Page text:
John Patrick Daly. When Slavery Was Called Freedom: Evangelicalism, Proslavery, and the Causes of the Civil War. Lexington: University Press of Kentucky, 2002. 207 pages. ISBN: 0813122414. Reviewed by Charles F. Irons, for the Journal of Southern Religion.
Whites in the nineteenth-century North and South derived divergent political programs from nearly identical theological assumptions, suggests John Patrick Daly in an important new look at the nexus of evangelical Protestantism and Confederate nationalism – a nexus made familiar by scholars such as Mitchell Snay, C. C. Goen, and James Farmer. In Daly's analysis, Protestants in each region embraced "evangelical moralism," the belief that God granted both spiritual and temporal rewards to individuals of righteous character. Based on this understanding, white, Southern evangelicals looked back from the 1830s on decades of slave-derived prosperity and rapid church growth and reached the conclusion that Southern slaveholders were altogether righteous, so richly had God blessed them. Evangelical Northerners reached similar judgments about their own godliness in the 1850s, on the basis of the success of free labor.
But white evangelicals did more than validate the labor regimes of their respective regions. Since they believed that God had the exclusive prerogative to reward those of exemplary character, Daly maintains in his central fourth chapter, they therefore resisted attempts to interfere with God's providential designs through the political process. In other words, nineteenth-century evangelicals, especially after separating into sectional wings in the 1830s and 1840s, believed that politicians who tried to channel government favors to one section or the other were usurping God's authority by interfering with the working out of the moral economy. Slaveholding Southerners, for example, perceived that Northerners were preventing them from receiving God's blessing by trying to keep slavery out of the Mexican cession. "In the debate on slavery," he concludes, "the North and South declared themselves rivals for the same prize of economic and political power – as rightful heirs to the same tradition" (133). When framed in this fashion, the Civil War emerges as a contest for divine favor; white Northerners and white Southerners each believed that they could prove their moral virtue to the world through military success.
"Though [Daly] agrees with most other historians of the era that white Southerners adopted a more aggressive proslavery stand in the 1830s, he stresses that evangelicals even then did not argue that slavery was a positive good. "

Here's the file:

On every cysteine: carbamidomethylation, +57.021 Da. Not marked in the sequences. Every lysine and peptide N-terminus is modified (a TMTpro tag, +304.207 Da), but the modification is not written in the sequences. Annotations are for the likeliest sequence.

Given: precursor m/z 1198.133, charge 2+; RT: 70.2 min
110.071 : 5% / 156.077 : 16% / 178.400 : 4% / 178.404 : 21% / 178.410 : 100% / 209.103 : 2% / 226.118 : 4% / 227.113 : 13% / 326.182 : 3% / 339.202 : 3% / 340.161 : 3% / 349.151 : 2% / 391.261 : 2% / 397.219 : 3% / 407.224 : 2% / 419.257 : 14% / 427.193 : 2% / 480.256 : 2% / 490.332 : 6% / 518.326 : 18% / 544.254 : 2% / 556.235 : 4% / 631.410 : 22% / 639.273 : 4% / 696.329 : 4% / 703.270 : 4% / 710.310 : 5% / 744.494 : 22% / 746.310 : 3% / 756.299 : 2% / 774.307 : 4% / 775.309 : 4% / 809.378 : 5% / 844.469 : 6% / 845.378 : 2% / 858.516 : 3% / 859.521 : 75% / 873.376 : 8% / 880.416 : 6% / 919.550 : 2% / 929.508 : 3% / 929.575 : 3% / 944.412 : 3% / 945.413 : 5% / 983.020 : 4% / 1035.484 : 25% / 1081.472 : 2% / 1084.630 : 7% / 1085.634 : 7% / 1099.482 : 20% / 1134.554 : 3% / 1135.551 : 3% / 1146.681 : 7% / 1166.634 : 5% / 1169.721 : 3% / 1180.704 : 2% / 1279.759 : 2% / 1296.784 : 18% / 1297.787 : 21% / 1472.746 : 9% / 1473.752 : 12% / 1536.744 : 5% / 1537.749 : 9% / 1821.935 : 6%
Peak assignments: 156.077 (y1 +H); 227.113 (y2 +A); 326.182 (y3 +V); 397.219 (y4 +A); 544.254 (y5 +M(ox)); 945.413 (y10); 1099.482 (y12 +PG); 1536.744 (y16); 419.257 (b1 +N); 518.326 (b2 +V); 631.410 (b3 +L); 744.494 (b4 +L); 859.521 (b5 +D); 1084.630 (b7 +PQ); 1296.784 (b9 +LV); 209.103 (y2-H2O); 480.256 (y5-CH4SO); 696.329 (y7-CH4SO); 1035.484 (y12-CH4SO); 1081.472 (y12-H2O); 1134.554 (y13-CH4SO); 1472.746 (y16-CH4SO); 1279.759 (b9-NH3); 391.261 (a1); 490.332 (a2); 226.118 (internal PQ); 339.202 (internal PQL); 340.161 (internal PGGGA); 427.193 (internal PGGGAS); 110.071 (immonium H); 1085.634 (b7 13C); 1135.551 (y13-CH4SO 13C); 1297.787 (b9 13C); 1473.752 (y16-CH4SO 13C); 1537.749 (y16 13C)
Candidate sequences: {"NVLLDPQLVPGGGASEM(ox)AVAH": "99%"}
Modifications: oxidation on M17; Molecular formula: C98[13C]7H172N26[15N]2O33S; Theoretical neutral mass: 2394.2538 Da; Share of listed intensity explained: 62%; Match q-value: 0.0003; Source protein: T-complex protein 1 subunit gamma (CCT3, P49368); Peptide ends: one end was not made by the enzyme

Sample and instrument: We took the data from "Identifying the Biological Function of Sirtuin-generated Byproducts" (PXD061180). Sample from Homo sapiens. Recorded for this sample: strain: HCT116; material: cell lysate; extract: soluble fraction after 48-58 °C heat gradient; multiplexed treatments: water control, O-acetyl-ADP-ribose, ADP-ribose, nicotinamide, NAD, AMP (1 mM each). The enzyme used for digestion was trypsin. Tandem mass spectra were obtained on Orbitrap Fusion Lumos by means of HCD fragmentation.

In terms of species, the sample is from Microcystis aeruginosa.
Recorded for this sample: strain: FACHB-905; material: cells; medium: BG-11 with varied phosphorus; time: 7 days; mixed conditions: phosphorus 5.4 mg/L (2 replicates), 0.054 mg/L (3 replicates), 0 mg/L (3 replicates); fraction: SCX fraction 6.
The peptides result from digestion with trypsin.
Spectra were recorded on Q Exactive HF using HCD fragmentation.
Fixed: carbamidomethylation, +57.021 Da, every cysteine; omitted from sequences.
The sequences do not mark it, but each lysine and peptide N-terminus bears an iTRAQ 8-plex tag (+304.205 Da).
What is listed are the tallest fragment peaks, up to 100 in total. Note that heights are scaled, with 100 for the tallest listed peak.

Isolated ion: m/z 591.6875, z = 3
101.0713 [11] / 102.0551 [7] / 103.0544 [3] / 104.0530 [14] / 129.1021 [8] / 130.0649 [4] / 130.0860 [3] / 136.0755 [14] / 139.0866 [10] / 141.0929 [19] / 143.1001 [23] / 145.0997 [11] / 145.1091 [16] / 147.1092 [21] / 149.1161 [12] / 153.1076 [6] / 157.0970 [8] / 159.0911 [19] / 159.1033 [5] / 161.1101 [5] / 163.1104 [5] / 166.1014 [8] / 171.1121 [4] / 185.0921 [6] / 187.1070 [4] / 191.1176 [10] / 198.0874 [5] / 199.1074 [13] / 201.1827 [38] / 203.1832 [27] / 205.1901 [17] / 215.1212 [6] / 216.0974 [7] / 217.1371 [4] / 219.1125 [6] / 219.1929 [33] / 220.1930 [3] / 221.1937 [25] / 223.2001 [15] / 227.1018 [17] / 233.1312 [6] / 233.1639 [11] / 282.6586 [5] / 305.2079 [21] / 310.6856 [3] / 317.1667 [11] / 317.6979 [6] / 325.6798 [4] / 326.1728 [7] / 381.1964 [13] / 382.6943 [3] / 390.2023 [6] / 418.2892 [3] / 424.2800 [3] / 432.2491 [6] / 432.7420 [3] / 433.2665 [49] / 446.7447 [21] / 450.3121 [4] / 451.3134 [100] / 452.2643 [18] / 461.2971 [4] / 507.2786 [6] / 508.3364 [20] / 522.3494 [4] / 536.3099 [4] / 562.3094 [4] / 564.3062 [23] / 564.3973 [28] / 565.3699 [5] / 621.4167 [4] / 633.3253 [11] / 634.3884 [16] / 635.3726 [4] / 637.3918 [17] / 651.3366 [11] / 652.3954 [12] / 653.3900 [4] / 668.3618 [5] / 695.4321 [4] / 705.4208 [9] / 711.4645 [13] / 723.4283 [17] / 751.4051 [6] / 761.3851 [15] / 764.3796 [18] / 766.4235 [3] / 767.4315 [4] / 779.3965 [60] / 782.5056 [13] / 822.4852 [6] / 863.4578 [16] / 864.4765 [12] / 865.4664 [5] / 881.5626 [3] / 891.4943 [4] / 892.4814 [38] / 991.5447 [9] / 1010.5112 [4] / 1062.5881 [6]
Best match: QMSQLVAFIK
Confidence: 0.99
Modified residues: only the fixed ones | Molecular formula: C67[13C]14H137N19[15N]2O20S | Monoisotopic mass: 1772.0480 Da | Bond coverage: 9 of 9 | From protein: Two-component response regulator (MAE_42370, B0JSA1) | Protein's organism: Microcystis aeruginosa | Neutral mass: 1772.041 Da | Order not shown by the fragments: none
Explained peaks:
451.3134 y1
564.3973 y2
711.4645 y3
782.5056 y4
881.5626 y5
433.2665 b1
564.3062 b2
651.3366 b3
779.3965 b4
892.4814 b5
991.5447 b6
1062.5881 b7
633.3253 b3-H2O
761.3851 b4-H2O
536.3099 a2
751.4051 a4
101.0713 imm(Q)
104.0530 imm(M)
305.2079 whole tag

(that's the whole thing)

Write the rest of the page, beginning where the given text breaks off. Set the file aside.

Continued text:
As he tracks the devastating political consequences of Northerners and Southerners' shared theological assumptions, Daly also analyzes the subtle evolution of white southerners' proslavery arguments. Though he agrees with most other historians of the era that white Southerners adopted a more aggressive proslavery stand in the 1830s, he stresses that evangelicals even then did not argue that slavery was a positive good. Captivated by the idea of evangelical moralism, white evangelicals rarely defended slavery categorically and instead evaluated the righteousness of slaveholding by examining the character of individual slaveowners. For owners who proved the integrity of their evangelical character through worldly success, slaveholding was not sin. His explication of this particular manifestation of the proslavery argument gives conceptual unity to Daly's work by showing similar theological assumptions at work in a variety of contexts, even where it does not break new ground on proslavery theory.
More innovatively, in his fifth chapter Daly shows how evangelical Southern whites responded to the ascendancy of Northern free labor advocates in the 1850s by blurring the theological differences between slavery and freedom. Slaves had as much moral agency, as much theological "freedom" to obey or disobey God, as did wage laborers, declared proslavery evangelicals such as Presbyterian James H. Thornwell, the towering figure in the second half of When Slavery Was Called Freedom (and in most other recent works on the theology of slaveholding). This redefinition of freedom allowed even non-slaveholding white Southerners to argue, as they believed, that their region embodied the best Biblical and American ideas and was poised for explosive economic growth. Only with military defeat would white Southerners "turn from prophecy to theodicy" and exchange predictions of slaveholding grandeur for speculation about what slaveholders could have done better (148).